| Apollo 17
Eugene Cernan, commander of the Apollo 17 mission, commissioned
eminent space artist Robert McCall
to design the patch for his flight. McCall modeled his image of
Apollo on the 7-foot marble sculpture on display in the Vatican
Gallery in Rome. The most famous of the many Classical representations
of the Greek god Apollo, it was discovered towards the end of the
15th century and regarded for centuries afterwards as one of the
supreme masterpieces of world art. The statue is a marble copy from
the Roman period of a Classical or Hellenistic Greek bronze. Leochares
has been proposed as the sculptor of the lost original. In 1503
the newly-elected Pope, Julius II della Rovere, placed it in the
internal courtyard of the Belvedere Palace.
The official NASA caption to the press release photo of the Apollo
17 patch reads: "The insignia is dominated by the image of Apollo,
the Greek sun god. Suspended in space behind the head of Apollo
is an American eagle of contemporary design, the red bars of the
eagle's wing represent the bars in the U.S. flag; the three white
stars symbolize the three astronaut crewmen. The background is deep
blue space and within it are the Moon, the planet Saturn and a spiral
galaxy or nebula. The Moon is partially overlaid by the eagle's
wing suggesting that this is a celestial body that man has visited
and in that sense conquered. The thrust of the eagle and the gaze
of Apollo to the right and toward Saturn and the galaxy is meant
to imply that man's goals in space will someday include the planets
and perhaps the stars. The colors of the emblem are red, white and
blue, the colors of our flag; with the addition of gold, to symbolize
the golden age of space flight that will begin with this Apollo
17 lunar landing. The Apollo image used in this emblem was the Apollo
of Belvedere sculpture now in the Vatican Gallery in Rome. This
emblem was designed by artist Robert T. McCall in collaboration
with the astronauts."
Gene Cernan later wrote his recollection of the patch:
"... for a mission patch [we] turned
our pen-scratched ideas and goals over to artist Robert T. McCall, who
helped us come up with a wonderful design based on the theme of mankind,
country and the future. The golden face of Apollo, Greek god of the Sun,
was laid on top of a contemporary drawing of an American eagle. Red bars
in the wings reflected our flag, and were topped by three white stars
representing our crew. A deep blue background featured the Moon, Saturn
and a spiral galaxy, with the eagle's wing just touching the Moon to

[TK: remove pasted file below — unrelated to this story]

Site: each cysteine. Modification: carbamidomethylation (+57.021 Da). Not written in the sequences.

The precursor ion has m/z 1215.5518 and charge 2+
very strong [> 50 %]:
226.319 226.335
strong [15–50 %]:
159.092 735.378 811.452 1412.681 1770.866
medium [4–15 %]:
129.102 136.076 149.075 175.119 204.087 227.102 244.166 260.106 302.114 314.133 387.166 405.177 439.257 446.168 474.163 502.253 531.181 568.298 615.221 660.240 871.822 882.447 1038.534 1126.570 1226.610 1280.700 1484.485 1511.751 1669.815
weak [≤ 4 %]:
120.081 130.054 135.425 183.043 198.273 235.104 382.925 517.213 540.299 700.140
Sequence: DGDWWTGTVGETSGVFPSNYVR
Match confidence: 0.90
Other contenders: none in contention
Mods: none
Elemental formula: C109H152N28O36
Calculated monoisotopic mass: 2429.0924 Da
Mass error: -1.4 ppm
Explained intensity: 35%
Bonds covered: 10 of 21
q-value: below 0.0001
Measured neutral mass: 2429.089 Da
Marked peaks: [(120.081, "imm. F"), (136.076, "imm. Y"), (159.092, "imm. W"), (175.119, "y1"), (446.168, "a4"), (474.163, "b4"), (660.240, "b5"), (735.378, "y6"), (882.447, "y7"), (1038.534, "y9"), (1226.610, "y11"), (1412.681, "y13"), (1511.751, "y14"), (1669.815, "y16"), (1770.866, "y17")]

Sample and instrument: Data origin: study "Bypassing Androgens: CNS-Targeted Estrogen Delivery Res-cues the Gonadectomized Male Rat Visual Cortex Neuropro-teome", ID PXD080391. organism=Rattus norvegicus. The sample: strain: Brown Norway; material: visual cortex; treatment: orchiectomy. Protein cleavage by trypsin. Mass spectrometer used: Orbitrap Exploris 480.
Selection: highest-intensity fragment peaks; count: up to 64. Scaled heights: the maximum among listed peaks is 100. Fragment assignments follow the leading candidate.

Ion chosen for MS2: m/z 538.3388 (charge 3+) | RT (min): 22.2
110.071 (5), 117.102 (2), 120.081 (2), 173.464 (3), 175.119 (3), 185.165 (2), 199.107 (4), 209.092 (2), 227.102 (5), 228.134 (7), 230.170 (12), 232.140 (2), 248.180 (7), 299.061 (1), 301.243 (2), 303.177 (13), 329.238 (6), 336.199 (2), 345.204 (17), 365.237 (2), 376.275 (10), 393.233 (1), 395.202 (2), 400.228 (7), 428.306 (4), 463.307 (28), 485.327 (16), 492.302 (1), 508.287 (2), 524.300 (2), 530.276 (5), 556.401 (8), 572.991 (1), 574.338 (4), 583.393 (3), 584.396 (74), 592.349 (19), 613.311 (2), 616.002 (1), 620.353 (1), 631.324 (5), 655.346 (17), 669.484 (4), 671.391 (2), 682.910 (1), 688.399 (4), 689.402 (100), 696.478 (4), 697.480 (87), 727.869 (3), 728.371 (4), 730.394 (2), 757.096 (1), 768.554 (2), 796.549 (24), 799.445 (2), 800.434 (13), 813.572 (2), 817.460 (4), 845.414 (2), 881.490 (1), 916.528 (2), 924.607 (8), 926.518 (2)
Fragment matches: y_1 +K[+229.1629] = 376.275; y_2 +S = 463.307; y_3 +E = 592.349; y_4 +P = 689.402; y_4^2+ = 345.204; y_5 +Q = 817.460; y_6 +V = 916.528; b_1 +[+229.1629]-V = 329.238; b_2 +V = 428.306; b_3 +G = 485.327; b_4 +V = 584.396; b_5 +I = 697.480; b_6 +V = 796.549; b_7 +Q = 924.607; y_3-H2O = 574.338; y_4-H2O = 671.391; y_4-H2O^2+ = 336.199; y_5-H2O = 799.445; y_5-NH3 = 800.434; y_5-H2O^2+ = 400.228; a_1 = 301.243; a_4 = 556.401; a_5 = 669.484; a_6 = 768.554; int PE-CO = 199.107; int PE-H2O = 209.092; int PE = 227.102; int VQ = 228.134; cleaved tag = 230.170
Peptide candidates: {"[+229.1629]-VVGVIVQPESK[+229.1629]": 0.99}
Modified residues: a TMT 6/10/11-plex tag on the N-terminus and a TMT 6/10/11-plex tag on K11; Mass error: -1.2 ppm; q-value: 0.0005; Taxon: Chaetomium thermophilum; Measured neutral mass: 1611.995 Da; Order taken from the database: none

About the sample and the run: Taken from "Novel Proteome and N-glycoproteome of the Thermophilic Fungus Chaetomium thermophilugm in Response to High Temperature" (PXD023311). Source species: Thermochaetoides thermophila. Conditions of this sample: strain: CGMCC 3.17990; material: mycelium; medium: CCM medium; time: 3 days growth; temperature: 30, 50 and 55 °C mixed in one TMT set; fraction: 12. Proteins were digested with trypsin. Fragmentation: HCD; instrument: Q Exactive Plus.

suggest that this celestial body had been visited by man. Apollo gazes to
the right toward the galaxy to imply further exploration, with the eagle
leading mankind into the future."
--Eugene Cernan, The Last Man on the
The Apollo of Belvedere sculpture in the
Vatican Gallery which was used as a model for the face of
Apollo on the Apollo 17 patch.
NASA photo ID: S72-49079
Taken: 13 Sep 1972
Beta cloth version of the Apollo 17 patch. It can be clearly
seen here in the face of Apollo and in the space background,
that the silk-screen process used for creating the beta
cloth patches favored discrete rather than continuous tones.
AB Emblem embroidered Apollo 17 patch. Embroidery, like
silk-screen, has a limited palette; but AB Emblem seems
to have executed better in this case. Vintage patches have
a white eagle shape; later versions [ap17-em2] have a light
blue eagle shape. The lettering on this patch has the very
slightest pink or purple cast.
Lion Brothers embroidered Apollo 17 patch. The grey border
is disproportionately large here, as is the lettering. The
face of Apollo is not as well executed as that on the AB
The Lion Brothers hallmark -- the number
"17" in a fold of cloth on Apollo's shoulder.
This 4 1/2" patch is one specially commissioned by
the Apollo 17 crew. There were about 150 of these made for
each crewmember, with the crewmember's intials sewn into
the background between Apollo's shoulder and the galaxy.
The detail shows that this patch was one of Harrison Schmitt's.
A star, visible in the artwork but in neither of the other
embroidered patches, further distinguishes this set of patches.
The lettering has the same pinkish cast as the smaller AB
Emblem version. Still in it's original sealed plastic wrap,
this patch bears a label on the back stating it was manufactured
by AB Emblem.
115mm w × 116mm h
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